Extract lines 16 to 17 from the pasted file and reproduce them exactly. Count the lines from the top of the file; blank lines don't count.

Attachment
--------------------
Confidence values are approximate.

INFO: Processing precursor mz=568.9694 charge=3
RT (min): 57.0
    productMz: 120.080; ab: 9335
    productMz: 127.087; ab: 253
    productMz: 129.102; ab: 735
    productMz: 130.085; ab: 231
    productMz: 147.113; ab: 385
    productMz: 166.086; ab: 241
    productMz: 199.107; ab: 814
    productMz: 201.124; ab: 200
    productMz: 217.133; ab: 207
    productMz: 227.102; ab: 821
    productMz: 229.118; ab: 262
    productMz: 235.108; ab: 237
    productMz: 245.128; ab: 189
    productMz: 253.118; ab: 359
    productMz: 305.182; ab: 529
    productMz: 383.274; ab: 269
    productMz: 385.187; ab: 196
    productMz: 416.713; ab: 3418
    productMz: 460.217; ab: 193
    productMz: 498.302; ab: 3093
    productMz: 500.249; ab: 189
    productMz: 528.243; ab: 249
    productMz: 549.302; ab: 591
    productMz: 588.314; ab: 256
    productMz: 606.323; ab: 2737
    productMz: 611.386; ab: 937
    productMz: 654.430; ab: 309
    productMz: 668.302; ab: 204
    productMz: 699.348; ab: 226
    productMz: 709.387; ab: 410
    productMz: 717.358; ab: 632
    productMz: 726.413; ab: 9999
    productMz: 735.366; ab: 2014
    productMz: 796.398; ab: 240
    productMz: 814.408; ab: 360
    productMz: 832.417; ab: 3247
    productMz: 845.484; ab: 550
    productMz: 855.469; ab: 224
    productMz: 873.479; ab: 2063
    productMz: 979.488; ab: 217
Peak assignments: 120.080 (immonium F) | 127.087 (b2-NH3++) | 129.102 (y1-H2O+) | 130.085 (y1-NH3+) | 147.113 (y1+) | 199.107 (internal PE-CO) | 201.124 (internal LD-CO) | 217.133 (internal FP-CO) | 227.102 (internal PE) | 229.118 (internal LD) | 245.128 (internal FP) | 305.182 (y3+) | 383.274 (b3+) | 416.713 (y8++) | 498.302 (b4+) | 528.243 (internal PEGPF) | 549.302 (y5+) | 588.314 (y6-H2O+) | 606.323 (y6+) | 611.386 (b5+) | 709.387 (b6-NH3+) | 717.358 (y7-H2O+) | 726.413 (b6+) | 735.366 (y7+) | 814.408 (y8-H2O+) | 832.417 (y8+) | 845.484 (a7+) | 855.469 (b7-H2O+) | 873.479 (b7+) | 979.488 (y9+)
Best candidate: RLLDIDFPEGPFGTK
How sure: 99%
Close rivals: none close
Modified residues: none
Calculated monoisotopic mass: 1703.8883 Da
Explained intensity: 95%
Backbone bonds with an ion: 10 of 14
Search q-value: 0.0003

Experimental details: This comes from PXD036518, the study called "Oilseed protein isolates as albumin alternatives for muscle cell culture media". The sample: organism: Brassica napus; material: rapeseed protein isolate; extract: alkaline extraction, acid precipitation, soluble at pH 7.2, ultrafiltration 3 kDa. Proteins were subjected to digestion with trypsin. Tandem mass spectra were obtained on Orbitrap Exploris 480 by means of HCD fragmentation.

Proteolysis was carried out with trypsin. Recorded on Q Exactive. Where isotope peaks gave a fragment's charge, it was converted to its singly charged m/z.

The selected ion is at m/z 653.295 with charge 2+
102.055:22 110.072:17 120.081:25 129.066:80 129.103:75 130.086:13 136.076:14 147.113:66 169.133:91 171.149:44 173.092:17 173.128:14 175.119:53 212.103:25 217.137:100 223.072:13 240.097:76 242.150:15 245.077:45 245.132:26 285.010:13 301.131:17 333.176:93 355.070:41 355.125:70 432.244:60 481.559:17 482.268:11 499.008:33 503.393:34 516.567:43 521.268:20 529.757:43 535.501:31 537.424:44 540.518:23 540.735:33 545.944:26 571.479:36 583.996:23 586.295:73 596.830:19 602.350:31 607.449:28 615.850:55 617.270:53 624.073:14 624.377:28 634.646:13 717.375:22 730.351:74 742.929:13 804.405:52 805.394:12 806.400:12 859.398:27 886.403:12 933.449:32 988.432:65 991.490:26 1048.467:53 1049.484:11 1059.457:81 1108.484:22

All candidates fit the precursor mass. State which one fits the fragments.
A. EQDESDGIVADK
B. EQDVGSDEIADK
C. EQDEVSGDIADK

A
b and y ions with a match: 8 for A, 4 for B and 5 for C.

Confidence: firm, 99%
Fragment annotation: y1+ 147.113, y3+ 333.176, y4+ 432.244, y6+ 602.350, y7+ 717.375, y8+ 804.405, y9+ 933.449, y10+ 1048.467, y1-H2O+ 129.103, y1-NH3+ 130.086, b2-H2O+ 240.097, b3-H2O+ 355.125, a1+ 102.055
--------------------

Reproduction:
    productMz: 245.128; ab: 189
    productMz: 253.118; ab: 359